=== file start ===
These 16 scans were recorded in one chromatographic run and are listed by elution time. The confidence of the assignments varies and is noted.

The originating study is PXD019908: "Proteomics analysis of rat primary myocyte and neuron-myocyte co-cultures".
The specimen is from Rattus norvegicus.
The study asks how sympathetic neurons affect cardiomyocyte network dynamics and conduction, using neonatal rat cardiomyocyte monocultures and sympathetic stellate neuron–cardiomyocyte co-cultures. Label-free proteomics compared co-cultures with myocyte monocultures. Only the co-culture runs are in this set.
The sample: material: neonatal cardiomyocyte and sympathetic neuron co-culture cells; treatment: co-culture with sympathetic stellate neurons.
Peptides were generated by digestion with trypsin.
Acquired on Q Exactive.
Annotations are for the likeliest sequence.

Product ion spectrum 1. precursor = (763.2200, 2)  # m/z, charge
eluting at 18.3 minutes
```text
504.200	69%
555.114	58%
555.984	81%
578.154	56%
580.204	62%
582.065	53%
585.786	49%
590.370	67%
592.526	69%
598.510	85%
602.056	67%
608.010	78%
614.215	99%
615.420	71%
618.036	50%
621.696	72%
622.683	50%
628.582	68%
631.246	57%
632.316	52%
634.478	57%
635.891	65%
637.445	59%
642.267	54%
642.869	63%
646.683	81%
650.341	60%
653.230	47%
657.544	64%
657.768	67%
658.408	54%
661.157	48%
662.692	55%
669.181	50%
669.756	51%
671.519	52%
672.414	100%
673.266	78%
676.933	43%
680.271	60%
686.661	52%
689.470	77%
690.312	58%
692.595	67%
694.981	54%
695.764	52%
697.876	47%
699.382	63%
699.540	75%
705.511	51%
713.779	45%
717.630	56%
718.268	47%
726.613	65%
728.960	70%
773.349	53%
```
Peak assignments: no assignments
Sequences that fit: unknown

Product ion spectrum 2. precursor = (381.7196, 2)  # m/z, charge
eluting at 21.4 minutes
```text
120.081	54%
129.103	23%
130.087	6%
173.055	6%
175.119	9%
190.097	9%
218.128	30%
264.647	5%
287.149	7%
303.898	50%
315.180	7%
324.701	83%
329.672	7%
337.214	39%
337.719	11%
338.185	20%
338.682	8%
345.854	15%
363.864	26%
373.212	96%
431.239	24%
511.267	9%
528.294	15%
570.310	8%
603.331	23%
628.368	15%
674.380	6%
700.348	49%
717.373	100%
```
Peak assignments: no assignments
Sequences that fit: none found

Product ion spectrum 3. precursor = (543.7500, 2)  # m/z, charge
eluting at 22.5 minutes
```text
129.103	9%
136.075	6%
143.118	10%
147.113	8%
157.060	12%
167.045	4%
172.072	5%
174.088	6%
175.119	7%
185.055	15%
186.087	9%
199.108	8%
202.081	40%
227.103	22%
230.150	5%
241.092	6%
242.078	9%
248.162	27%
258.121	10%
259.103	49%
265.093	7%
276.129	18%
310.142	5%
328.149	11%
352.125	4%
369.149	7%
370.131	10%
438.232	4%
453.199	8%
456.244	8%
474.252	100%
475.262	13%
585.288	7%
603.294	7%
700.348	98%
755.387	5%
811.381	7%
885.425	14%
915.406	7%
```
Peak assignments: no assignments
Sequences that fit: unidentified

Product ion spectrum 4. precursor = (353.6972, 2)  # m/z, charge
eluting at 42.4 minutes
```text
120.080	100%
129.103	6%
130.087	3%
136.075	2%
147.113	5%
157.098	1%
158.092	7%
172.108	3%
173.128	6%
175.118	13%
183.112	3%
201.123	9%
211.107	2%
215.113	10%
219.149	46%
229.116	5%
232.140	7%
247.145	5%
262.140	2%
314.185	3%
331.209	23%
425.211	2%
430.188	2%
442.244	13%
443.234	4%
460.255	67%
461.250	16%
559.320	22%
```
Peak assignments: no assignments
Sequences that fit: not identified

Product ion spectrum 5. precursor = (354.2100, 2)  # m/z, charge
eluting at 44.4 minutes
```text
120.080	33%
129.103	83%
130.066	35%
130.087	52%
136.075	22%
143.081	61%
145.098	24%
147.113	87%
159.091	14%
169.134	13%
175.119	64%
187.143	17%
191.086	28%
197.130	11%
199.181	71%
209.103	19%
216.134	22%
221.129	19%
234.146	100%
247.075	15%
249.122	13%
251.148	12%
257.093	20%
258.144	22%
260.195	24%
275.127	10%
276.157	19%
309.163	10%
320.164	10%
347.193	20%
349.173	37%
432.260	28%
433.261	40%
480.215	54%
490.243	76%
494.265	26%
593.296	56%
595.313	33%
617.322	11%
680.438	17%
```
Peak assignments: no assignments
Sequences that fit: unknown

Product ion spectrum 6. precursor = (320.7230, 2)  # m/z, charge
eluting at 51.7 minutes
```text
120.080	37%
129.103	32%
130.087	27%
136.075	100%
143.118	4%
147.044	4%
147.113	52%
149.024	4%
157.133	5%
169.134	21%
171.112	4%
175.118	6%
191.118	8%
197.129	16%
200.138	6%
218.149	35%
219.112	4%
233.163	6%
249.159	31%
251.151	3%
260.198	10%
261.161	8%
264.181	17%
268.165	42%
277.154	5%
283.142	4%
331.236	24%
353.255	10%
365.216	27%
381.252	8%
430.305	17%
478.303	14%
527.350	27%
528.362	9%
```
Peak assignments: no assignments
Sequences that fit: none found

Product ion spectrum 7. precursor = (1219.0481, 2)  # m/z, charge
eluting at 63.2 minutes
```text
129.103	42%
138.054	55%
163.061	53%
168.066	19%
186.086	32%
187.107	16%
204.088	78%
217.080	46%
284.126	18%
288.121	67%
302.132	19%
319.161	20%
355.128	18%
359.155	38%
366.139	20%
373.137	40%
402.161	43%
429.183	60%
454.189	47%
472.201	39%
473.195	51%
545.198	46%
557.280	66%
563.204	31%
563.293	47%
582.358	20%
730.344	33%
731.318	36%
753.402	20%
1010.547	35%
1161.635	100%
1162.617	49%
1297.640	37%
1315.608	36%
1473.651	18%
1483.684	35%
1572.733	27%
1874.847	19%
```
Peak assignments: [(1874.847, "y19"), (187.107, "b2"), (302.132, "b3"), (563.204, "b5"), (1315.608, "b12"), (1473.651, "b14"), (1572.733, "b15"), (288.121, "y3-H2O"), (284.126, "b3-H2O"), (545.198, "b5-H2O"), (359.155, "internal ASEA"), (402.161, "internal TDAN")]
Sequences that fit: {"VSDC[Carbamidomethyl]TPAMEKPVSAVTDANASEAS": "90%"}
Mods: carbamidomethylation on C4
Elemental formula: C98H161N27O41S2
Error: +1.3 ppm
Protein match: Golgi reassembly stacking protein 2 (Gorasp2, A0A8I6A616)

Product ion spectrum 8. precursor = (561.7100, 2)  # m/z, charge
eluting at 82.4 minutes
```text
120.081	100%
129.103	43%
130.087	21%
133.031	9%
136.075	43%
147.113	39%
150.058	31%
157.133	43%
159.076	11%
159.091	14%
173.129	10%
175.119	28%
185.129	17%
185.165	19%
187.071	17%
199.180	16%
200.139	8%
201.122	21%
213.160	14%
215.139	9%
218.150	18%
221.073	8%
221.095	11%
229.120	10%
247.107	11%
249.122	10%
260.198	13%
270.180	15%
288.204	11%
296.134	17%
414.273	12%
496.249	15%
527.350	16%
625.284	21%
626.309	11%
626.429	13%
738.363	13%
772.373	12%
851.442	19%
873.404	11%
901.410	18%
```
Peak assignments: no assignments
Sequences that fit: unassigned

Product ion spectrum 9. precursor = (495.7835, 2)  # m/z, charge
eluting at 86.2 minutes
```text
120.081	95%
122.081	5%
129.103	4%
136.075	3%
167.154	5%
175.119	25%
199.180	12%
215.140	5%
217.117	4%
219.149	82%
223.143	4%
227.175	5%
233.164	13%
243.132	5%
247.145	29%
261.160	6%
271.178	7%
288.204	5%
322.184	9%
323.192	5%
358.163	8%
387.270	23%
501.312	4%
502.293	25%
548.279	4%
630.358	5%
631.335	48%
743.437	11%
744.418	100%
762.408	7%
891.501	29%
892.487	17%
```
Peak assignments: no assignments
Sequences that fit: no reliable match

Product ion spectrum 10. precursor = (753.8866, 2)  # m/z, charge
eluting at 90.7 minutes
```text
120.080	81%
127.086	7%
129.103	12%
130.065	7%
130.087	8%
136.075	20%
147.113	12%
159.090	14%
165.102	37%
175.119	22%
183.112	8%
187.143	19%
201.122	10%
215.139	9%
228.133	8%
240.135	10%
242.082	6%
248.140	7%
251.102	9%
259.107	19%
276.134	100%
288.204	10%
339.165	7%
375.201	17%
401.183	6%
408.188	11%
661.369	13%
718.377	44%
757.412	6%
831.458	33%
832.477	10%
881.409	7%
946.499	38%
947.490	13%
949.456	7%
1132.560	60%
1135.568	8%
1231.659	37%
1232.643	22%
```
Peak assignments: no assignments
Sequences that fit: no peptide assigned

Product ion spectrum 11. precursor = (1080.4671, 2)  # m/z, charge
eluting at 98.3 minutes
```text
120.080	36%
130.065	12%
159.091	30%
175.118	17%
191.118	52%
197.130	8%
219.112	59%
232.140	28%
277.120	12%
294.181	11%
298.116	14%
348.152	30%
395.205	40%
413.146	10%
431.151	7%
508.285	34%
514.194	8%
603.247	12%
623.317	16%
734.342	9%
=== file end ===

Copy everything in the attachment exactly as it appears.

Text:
These 16 scans were recorded in one chromatographic run and are listed by elution time. The confidence of the assignments varies and is noted.

The originating study is PXD019908: "Proteomics analysis of rat primary myocyte and neuron-myocyte co-cultures".
The specimen is from Rattus norvegicus.
The study asks how sympathetic neurons affect cardiomyocyte network dynamics and conduction, using neonatal rat cardiomyocyte monocultures and sympathetic stellate neuron–cardiomyocyte co-cultures. Label-free proteomics compared co-cultures with myocyte monocultures. Only the co-culture runs are in this set.
The sample: material: neonatal cardiomyocyte and sympathetic neuron co-culture cells; treatment: co-culture with sympathetic stellate neurons.
Peptides were generated by digestion with trypsin.
Acquired on Q Exactive.
Annotations are for the likeliest sequence.

Product ion spectrum 1. precursor = (763.2200, 2)  # m/z, charge
eluting at 18.3 minutes
```text
504.200	69%
555.114	58%
555.984	81%
578.154	56%
580.204	62%
582.065	53%
585.786	49%
590.370	67%
592.526	69%
598.510	85%
602.056	67%
608.010	78%
614.215	99%
615.420	71%
618.036	50%
621.696	72%
622.683	50%
628.582	68%
631.246	57%
632.316	52%
634.478	57%
635.891	65%
637.445	59%
642.267	54%
642.869	63%
646.683	81%
650.341	60%
653.230	47%
657.544	64%
657.768	67%
658.408	54%
661.157	48%
662.692	55%
669.181	50%
669.756	51%
671.519	52%
672.414	100%
673.266	78%
676.933	43%
680.271	60%
686.661	52%
689.470	77%
690.312	58%
692.595	67%
694.981	54%
695.764	52%
697.876	47%
699.382	63%
699.540	75%
705.511	51%
713.779	45%
717.630	56%
718.268	47%
726.613	65%
728.960	70%
773.349	53%
```
Peak assignments: no assignments
Sequences that fit: unknown

Product ion spectrum 2. precursor = (381.7196, 2)  # m/z, charge
eluting at 21.4 minutes
```text
120.081	54%
129.103	23%
130.087	6%
173.055	6%
175.119	9%
190.097	9%
218.128	30%
264.647	5%
287.149	7%
303.898	50%
315.180	7%
324.701	83%
329.672	7%
337.214	39%
337.719	11%
338.185	20%
338.682	8%
345.854	15%
363.864	26%
373.212	96%
431.239	24%
511.267	9%
528.294	15%
570.310	8%
603.331	23%
628.368	15%
674.380	6%
700.348	49%
717.373	100%
```
Peak assignments: no assignments
Sequences that fit: none found

Product ion spectrum 3. precursor = (543.7500, 2)  # m/z, charge
eluting at 22.5 minutes
```text
129.103	9%
136.075	6%
143.118	10%
147.113	8%
157.060	12%
167.045	4%
172.072	5%
174.088	6%
175.119	7%
185.055	15%
186.087	9%
199.108	8%
202.081	40%
227.103	22%
230.150	5%
241.092	6%
242.078	9%
248.162	27%
258.121	10%
259.103	49%
265.093	7%
276.129	18%
310.142	5%
328.149	11%
352.125	4%
369.149	7%
370.131	10%
438.232	4%
453.199	8%
456.244	8%
474.252	100%
475.262	13%
585.288	7%
603.294	7%
700.348	98%
755.387	5%
811.381	7%
885.425	14%
915.406	7%
```
Peak assignments: no assignments
Sequences that fit: unidentified

Product ion spectrum 4. precursor = (353.6972, 2)  # m/z, charge
eluting at 42.4 minutes
```text
120.080	100%
129.103	6%
130.087	3%
136.075	2%
147.113	5%
157.098	1%
158.092	7%
172.108	3%
173.128	6%
175.118	13%
183.112	3%
201.123	9%
211.107	2%
215.113	10%
219.149	46%
229.116	5%
232.140	7%
247.145	5%
262.140	2%
314.185	3%
331.209	23%
425.211	2%
430.188	2%
442.244	13%
443.234	4%
460.255	67%
461.250	16%
559.320	22%
```
Peak assignments: no assignments
Sequences that fit: not identified

Product ion spectrum 5. precursor = (354.2100, 2)  # m/z, charge
eluting at 44.4 minutes
```text
120.080	33%
129.103	83%
130.066	35%
130.087	52%
136.075	22%
143.081	61%
145.098	24%
147.113	87%
159.091	14%
169.134	13%
175.119	64%
187.143	17%
191.086	28%
197.130	11%
199.181	71%
209.103	19%
216.134	22%
221.129	19%
234.146	100%
247.075	15%
249.122	13%
251.148	12%
257.093	20%
258.144	22%
260.195	24%
275.127	10%
276.157	19%
309.163	10%
320.164	10%
347.193	20%
349.173	37%
432.260	28%
433.261	40%
480.215	54%
490.243	76%
494.265	26%
593.296	56%
595.313	33%
617.322	11%
680.438	17%
```
Peak assignments: no assignments
Sequences that fit: unknown

Product ion spectrum 6. precursor = (320.7230, 2)  # m/z, charge
eluting at 51.7 minutes
```text
120.080	37%
129.103	32%
130.087	27%
136.075	100%
143.118	4%
147.044	4%
147.113	52%
149.024	4%
157.133	5%
169.134	21%
171.112	4%
175.118	6%
191.118	8%
197.129	16%
200.138	6%
218.149	35%
219.112	4%
233.163	6%
249.159	31%
251.151	3%
260.198	10%
261.161	8%
264.181	17%
268.165	42%
277.154	5%
283.142	4%
331.236	24%
353.255	10%
365.216	27%
381.252	8%
430.305	17%
478.303	14%
527.350	27%
528.362	9%
```
Peak assignments: no assignments
Sequences that fit: none found

Product ion spectrum 7. precursor = (1219.0481, 2)  # m/z, charge
eluting at 63.2 minutes
```text
129.103	42%
138.054	55%
163.061	53%
168.066	19%
186.086	32%
187.107	16%
204.088	78%
217.080	46%
284.126	18%
288.121	67%
302.132	19%
319.161	20%
355.128	18%
359.155	38%
366.139	20%
373.137	40%
402.161	43%
429.183	60%
454.189	47%
472.201	39%
473.195	51%
545.198	46%
557.280	66%
563.204	31%
563.293	47%
582.358	20%
730.344	33%
731.318	36%
753.402	20%
1010.547	35%
1161.635	100%
1162.617	49%
1297.640	37%
1315.608	36%
1473.651	18%
1483.684	35%
1572.733	27%
1874.847	19%
```
Peak assignments: [(1874.847, "y19"), (187.107, "b2"), (302.132, "b3"), (563.204, "b5"), (1315.608, "b12"), (1473.651, "b14"), (1572.733, "b15"), (288.121, "y3-H2O"), (284.126, "b3-H2O"), (545.198, "b5-H2O"), (359.155, "internal ASEA"), (402.161, "internal TDAN")]
Sequences that fit: {"VSDC[Carbamidomethyl]TPAMEKPVSAVTDANASEAS": "90%"}
Mods: carbamidomethylation on C4
Elemental formula: C98H161N27O41S2
Error: +1.3 ppm
Protein match: Golgi reassembly stacking protein 2 (Gorasp2, A0A8I6A616)

Product ion spectrum 8. precursor = (561.7100, 2)  # m/z, charge
eluting at 82.4 minutes
```text
120.081	100%
129.103	43%
130.087	21%
133.031	9%
136.075	43%
147.113	39%
150.058	31%
157.133	43%
159.076	11%
159.091	14%
173.129	10%
175.119	28%
185.129	17%
185.165	19%
187.071	17%
199.180	16%
200.139	8%
201.122	21%
213.160	14%
215.139	9%
218.150	18%
221.073	8%
221.095	11%
229.120	10%
247.107	11%
249.122	10%
260.198	13%
270.180	15%
288.204	11%
296.134	17%
414.273	12%
496.249	15%
527.350	16%
625.284	21%
626.309	11%
626.429	13%
738.363	13%
772.373	12%
851.442	19%
873.404	11%
901.410	18%
```
Peak assignments: no assignments
Sequences that fit: unassigned

Product ion spectrum 9. precursor = (495.7835, 2)  # m/z, charge
eluting at 86.2 minutes
```text
120.081	95%
122.081	5%
129.103	4%
136.075	3%
167.154	5%
175.119	25%
199.180	12%
215.140	5%
217.117	4%
219.149	82%
223.143	4%
227.175	5%
233.164	13%
243.132	5%
247.145	29%
261.160	6%
271.178	7%
288.204	5%
322.184	9%
323.192	5%
358.163	8%
387.270	23%
501.312	4%
502.293	25%
548.279	4%
630.358	5%
631.335	48%
743.437	11%
744.418	100%
762.408	7%
891.501	29%
892.487	17%
```
Peak assignments: no assignments
Sequences that fit: no reliable match

Product ion spectrum 10. precursor = (753.8866, 2)  # m/z, charge
eluting at 90.7 minutes
```text
120.080	81%
127.086	7%
129.103	12%
130.065	7%
130.087	8%
136.075	20%
147.113	12%
159.090	14%
165.102	37%
175.119	22%
183.112	8%
187.143	19%
201.122	10%
215.139	9%
228.133	8%
240.135	10%
242.082	6%
248.140	7%
251.102	9%
259.107	19%
276.134	100%
288.204	10%
339.165	7%
375.201	17%
401.183	6%
408.188	11%
661.369	13%
718.377	44%
757.412	6%
831.458	33%
832.477	10%
881.409	7%
946.499	38%
947.490	13%
949.456	7%
1132.560	60%
1135.568	8%
1231.659	37%
1232.643	22%
```
Peak assignments: no assignments
Sequences that fit: no peptide assigned

Product ion spectrum 11. precursor = (1080.4671, 2)  # m/z, charge
eluting at 98.3 minutes
```text
120.080	36%
130.065	12%
159.091	30%
175.118	17%
191.118	52%
197.130	8%
219.112	59%
232.140	28%
277.120	12%
294.181	11%
298.116	14%
348.152	30%
395.205	40%
413.146	10%
431.151	7%
508.285	34%
514.194	8%
603.247	12%
623.317	16%
734.342	9%